Player vs. Character Knowledge: Where's the Line?
Yes, I know this is a popular subject that's discussed all too often in the RPG world, but I plan to take a slightly different spin on things. Come share your thoughts!
What I would like to contribute here is not a rant about how terrible and game-breaking metagaming can be, but rather an open forum on how to solve these problems.
We are thinking creatures. It is really hard to dismiss facts that we know are relevant and try to come to the conclusion that our characters would have had they not known this information. What sort of strategies do you use as a GM to prevent this conpromising state, what do you do as players to decide how much your character actually knows, and how do you as players keep your player knowledge from influencing your character actions. The obvious solution is to let the players only know what their characters know, but that doesn't always happen.
I was once in a situation (detailed in a previous article here on Gamegrene) that, through no fault of my own, I ended up playing a lawful good character (a paladin) while knowing as a player that one of the other PC's (a cleric) was of the evil sort.
There's a dilemma here. Do I as a player use every opportunity presented to my character for him to discover this knowledge, and then let him act accordingly? I tried this for a while, attempting a Knowledge (religion) check on the cleric's holy symbol while she was casting a spell. I botched the roll, and so that decision was diverted until later.
I have another option: do I blatently ignore every opportunity presented for my character and so preserve the life of the campaign. It's very hard to make decisions based upon "what would my character do if he didn't know what the end result of his action would be? What would my character do if he didn't know what I know?" How often as players do we feel we have to push our characters towards destruction simply because they don't know what we do? Is it ok to try to preserve our character's lives based on knowledge that they don't actually have?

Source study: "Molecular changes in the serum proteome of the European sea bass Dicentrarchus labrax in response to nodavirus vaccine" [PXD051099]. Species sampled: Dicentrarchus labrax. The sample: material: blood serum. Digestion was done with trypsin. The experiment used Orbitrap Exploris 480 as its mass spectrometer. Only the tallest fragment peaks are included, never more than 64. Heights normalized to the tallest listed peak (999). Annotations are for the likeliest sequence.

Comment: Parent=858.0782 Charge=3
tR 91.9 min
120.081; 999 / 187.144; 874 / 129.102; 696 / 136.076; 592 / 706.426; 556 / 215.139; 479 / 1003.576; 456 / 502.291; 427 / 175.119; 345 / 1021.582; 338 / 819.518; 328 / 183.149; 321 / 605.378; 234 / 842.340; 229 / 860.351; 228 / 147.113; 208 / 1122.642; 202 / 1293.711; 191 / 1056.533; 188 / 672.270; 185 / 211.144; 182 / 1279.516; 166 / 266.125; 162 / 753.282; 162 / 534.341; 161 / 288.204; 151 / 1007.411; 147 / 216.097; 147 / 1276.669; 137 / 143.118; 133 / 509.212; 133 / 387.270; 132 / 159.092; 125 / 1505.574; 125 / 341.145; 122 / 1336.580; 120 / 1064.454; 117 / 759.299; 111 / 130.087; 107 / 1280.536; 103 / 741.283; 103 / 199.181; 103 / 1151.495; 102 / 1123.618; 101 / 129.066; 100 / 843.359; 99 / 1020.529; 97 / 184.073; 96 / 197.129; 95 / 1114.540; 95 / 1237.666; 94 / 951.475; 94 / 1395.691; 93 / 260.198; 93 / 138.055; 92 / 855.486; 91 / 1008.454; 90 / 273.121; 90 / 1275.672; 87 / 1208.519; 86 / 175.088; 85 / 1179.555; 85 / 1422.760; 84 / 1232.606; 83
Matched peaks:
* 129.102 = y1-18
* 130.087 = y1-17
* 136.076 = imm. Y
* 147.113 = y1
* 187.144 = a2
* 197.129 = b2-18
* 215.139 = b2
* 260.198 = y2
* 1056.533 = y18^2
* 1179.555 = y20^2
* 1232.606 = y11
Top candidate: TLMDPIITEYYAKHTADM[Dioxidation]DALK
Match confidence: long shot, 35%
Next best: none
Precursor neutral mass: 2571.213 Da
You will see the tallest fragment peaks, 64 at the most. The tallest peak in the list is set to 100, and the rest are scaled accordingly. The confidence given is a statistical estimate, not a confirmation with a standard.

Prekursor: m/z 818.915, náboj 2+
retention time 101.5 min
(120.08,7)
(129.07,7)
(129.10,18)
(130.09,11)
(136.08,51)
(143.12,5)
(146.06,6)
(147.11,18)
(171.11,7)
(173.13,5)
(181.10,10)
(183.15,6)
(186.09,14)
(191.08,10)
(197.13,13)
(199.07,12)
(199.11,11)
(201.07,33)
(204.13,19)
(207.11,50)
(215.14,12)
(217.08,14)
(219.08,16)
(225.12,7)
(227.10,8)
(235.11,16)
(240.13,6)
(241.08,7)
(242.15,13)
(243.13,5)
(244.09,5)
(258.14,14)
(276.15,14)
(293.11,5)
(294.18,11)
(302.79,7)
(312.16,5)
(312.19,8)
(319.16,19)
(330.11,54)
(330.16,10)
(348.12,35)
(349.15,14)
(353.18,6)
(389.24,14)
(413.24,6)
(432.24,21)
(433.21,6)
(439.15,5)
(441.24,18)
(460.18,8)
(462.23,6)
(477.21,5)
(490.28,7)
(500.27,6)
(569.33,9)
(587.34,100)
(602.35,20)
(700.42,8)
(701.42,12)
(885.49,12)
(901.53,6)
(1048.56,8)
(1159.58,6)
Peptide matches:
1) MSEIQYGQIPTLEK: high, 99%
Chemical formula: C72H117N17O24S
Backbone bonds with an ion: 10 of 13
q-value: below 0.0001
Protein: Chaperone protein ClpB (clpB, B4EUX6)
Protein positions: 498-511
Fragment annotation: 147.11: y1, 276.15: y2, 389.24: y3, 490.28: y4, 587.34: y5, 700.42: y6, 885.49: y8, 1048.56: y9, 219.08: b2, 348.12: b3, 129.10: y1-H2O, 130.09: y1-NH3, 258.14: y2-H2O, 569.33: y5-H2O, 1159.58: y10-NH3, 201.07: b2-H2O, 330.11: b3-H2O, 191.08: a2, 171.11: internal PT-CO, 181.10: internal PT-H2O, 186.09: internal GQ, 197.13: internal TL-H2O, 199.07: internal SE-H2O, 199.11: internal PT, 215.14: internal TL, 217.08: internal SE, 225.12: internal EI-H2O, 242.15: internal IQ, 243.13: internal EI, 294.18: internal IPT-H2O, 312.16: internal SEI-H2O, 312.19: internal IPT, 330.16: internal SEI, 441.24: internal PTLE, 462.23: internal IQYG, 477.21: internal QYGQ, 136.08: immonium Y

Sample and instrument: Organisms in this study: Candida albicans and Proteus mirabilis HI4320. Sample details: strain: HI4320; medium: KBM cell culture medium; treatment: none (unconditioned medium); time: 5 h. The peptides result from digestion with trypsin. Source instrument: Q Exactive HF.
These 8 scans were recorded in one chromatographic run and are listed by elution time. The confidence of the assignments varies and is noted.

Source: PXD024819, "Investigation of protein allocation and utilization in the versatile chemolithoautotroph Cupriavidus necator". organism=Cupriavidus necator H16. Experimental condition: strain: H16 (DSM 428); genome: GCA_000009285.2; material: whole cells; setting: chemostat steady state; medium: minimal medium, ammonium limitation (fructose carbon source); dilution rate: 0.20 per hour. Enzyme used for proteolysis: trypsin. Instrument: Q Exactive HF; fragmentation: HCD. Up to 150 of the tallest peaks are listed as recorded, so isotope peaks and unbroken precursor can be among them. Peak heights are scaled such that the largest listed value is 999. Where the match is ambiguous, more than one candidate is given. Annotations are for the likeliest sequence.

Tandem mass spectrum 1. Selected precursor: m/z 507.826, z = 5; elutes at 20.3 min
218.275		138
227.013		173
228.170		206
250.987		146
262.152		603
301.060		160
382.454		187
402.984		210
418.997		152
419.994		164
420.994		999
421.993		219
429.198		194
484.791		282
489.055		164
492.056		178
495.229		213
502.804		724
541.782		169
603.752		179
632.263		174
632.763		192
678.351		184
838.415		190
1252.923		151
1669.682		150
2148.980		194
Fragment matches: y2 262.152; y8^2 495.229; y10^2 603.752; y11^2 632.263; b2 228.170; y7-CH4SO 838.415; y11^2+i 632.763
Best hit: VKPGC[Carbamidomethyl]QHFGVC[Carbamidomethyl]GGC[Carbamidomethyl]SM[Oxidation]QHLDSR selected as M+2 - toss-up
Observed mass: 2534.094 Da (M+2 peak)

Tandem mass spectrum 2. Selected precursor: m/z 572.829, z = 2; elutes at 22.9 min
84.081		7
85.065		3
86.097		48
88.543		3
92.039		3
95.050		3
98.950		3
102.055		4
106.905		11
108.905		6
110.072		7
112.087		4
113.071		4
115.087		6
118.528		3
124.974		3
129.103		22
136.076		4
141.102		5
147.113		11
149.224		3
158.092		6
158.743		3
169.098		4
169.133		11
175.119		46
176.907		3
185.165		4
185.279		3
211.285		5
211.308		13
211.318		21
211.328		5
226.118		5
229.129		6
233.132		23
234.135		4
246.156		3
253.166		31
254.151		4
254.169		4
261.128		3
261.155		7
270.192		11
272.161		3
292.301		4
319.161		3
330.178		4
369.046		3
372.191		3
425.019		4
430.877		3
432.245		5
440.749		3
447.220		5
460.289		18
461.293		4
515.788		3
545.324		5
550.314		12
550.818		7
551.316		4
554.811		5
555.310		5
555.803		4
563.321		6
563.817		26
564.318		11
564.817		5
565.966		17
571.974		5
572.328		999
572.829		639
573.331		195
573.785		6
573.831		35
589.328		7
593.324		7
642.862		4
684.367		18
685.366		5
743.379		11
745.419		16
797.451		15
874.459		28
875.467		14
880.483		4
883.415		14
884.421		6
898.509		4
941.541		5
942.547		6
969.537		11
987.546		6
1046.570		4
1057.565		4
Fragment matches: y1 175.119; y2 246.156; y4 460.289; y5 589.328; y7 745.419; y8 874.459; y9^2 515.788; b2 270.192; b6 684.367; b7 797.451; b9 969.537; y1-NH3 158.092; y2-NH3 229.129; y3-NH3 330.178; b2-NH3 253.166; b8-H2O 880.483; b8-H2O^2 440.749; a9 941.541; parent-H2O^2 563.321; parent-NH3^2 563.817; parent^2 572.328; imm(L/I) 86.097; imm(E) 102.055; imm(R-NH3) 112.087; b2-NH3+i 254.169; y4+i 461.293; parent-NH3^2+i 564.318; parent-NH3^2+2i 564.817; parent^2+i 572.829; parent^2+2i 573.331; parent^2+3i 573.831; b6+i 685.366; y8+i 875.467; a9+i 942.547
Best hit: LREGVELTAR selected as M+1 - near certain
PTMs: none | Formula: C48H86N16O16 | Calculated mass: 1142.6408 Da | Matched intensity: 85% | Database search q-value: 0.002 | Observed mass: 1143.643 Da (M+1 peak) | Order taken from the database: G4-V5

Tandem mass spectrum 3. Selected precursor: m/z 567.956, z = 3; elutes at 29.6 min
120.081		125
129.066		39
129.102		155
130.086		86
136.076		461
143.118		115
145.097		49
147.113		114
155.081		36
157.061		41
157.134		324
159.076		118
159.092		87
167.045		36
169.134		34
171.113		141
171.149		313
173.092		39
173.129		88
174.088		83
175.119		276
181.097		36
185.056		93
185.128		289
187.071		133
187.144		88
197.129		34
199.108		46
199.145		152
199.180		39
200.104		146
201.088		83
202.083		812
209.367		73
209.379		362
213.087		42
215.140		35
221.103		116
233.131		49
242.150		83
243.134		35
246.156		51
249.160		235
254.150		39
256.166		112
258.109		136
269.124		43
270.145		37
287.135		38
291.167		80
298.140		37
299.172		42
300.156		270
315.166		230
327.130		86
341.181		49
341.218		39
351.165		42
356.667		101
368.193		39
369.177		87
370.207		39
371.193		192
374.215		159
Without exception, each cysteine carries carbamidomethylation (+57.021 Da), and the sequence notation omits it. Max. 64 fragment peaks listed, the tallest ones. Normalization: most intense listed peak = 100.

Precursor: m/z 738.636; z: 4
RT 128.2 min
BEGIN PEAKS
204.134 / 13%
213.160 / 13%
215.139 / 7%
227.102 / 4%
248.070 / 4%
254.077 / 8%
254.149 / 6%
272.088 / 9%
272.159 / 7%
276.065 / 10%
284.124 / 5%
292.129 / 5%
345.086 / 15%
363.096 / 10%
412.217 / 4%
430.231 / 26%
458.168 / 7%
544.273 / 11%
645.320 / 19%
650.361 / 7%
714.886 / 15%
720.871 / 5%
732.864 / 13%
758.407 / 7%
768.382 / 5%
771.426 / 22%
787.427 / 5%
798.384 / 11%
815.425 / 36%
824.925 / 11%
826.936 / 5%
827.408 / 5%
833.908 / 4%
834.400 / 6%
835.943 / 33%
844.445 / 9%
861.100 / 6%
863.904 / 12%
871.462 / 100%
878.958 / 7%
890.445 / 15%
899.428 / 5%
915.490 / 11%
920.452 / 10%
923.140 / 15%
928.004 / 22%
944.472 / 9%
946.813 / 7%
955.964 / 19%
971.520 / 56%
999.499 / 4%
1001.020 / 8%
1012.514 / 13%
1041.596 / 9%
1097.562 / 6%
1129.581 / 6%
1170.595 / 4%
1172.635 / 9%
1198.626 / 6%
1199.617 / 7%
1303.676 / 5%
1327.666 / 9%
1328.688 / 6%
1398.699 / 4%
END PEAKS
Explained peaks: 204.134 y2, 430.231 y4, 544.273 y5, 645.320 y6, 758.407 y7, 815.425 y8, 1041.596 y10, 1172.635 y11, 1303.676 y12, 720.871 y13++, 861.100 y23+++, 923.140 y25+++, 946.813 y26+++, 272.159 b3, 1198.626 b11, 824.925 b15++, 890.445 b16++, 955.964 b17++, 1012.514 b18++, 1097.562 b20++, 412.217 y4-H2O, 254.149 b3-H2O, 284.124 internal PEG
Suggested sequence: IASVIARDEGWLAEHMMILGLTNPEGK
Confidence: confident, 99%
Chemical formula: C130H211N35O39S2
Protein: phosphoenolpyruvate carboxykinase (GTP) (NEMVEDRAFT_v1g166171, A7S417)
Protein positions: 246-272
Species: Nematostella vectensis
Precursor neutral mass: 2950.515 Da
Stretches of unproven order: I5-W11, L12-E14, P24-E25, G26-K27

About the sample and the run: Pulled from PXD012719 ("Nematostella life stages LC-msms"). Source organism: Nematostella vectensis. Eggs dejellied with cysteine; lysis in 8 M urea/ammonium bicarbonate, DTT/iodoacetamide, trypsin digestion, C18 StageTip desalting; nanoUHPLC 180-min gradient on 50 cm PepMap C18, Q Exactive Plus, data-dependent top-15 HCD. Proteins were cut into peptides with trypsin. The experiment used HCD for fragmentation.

Sometimes our "metagaming" actually leads us to perform the same actions that our characters would, but that we as players tend to forget, as we are not our characters. I realized later that there could have had a rational explanation for investigating the holy symbol. As a fellow religionist, my paladin would simply have been interested in what order the cleric followed.
Is there a time when not enough player knowledge is used for fear of metagaming? What if a party enters a room full of sarcophagi, and they realize that they know that the skeletons inside will come alive simply because the players have seen too many movies. For fear of utilizing their player knowledge, they go ahead and steal the magic orb and awaken the doom sealed within when, had the players thought about it a little more deeply, they would have remembered that they were invading the evil necromancer's castle and that such defenses were pretty likely.
PC's also tend to be more foolhardy and risky than actual people, as we fall into the mentality of "this is a game, and, as such, this is beatable." Similarly, there is usually minimal penalty for total party kills, unless one counts the new creation of characters as such. Sometimes our player knowledge pushes us to betray our characters.
So, where do you draw the line?